Willie Cauley-Stein isn’t just a pro basketball player. He’s also an accomplished artist.
In his first season with the Dallas Mavericks, Cauley-Stein said he has been dabbling in art for 17 years. So much so that in the summer of 2017 while he was playing for the Sacramento Kings, he traveled to Vietnam – where he took a painting class – and also painted the mountains of Vietnam.
Cauley-Stein even knows how to distinguish fine art from regular art and how it can become an investment.
So, how did the 7-foot, 240-pounder get bitten by the art bug?
“I was always a doodler,” the Mavs’ center told Mavs.com. “I loved coloring books when I was a kid growing up, and my grandmother used to give me all types of coloring books and boxes of crayons and markers.
“Just from that, it sparked my creative mindset. And then she put me in art classes early when I was in the fourth grade. That kind of just sealed it for me.”
What also sealed it for Cauley-Stein is when a close friend of his joined the art class. In Cauley-Stein’s mind, that made being an art aficionado sort of a hip thing to do.
Cauley-Stein, 26, has used his notable creative juices to paint photos of late musicians Jimi Hendrix and Bob Marley. He even had a portrait of himself painted as the hero – instead of Michael Jordan — from the popular 1996 movie, Space Jam.
As of yet, Cauley-Stein hasn’t painted any of his teammates. But that could be coming.
“The only people I’ve done is Noritell characters, Batman and the Joker,” he said. “I started a portrait of my grandfather.
“I want to do a Kobe (Bryant) piece, and I want to do a Jordan piece. I would like to do a whole series – just a bunch of great legends that inspired me when I was growing up. It’s in the works.”
As a man who makes his living in the paint, art has been a rite of passage for Cauley-Stein. It’s an oasis of sorts that he leans on when he wants to express himself in other ways than on a basketball court.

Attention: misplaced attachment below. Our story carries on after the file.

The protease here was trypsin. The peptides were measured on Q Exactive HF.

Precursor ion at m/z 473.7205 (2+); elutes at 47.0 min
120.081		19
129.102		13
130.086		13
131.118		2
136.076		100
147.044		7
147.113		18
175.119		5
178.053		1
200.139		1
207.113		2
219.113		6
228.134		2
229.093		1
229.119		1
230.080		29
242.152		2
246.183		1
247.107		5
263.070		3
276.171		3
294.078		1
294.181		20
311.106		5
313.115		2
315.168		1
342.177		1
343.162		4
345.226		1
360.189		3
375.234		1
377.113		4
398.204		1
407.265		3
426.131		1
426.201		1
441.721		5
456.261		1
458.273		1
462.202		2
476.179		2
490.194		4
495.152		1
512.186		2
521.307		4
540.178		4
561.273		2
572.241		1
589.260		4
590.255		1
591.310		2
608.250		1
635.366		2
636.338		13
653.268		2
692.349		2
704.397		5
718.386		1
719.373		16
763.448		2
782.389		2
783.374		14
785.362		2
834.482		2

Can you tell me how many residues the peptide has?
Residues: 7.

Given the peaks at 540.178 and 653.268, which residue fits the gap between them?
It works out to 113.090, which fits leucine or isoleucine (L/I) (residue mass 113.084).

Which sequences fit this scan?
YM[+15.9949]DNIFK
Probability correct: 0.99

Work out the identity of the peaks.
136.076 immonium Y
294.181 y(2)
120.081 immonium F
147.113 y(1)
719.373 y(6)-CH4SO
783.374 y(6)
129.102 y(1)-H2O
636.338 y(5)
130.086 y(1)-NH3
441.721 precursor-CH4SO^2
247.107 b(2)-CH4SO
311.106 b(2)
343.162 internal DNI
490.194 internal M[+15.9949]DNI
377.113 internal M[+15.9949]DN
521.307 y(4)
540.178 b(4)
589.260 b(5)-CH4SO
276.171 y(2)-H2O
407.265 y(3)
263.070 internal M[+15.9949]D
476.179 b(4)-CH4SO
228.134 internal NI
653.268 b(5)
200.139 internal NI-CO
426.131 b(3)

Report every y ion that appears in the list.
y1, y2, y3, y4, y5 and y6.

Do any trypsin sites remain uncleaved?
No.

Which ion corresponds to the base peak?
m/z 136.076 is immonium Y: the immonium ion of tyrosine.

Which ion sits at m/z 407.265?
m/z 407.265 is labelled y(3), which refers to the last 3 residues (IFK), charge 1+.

“Art’s an opinion,” said Cauley-Stein, when asked about his favorite paintings. “I don’t necessarily look at any of them as the best. There’s no best. It’s just an expression of yourself or an expression of a feeling, or it’s something that happened that day.
“There’s so much stuff that goes into it. I’ve got all types of stuff that I’ve done. My favorite so far is these big walls that are nine-by-four feet wood panels that you use to put together a wall. Those are probably my favorite that I’ve painted just because they’re so big. Using spray cans on a big canvas is a lot easier.”
The Mavs acquired Cauley-Stein from the Golden State Warriors on Jan. 25. It was a move that he believes will not only enhance his basketball skills, but also open avenues for him in the world of art.
With a lot of his art work now available for viewership on social media, Cauley-Stein is extra excited about getting a foothold in the Dallas art scene.
“Now that I’m out here (in Dallas), I’ve got more space and I’ve got some art clubs out here where I can get into a real studio and kind of create at a high level,” he said. “I do all of it.
“You’ve got to draw it first, and then spray it. Or you can draw it with the spray and then you go back through it and add all the layers. It kind of just depends on the piece, though.”
Cauley-Stein is on the verge of showcasing his wares in Dallas.
“I’m going to be at a gallery here in Dallas at the Crescent (Hotel), actually, with the Psychedelic Robot,” he said. “I’ll have a little wall – I think it’s 12 by 12 feet.
“It’s going to be a good little project for me.”
The Psychedelic Robot has dubbed itself as a highly interactive cutting-edge art experience with locations throughout the United States and the world. It is an immersive, multi-sensory experience that combines pop art, contemporary art and street art.
Unfortunately, due to the coronavirus, the Psychedelic Robot has been temporarily closed until further notice. Cauley-Stein also wouldn’t mind having his work one day hanging in an art gallery.
Meanwhile, at the age of 15, Cauley-Stein started filling his body with tattoos, which is another form of art.
“You get lost in art,” Cauley-Stein said. “I think that’s the point – to try and lose yourself in it and just go with how you feel and just figure it out and see how it comes together.
“After practice I’ll be in there all day, all night until I finish it.”
Spoken like a true artist.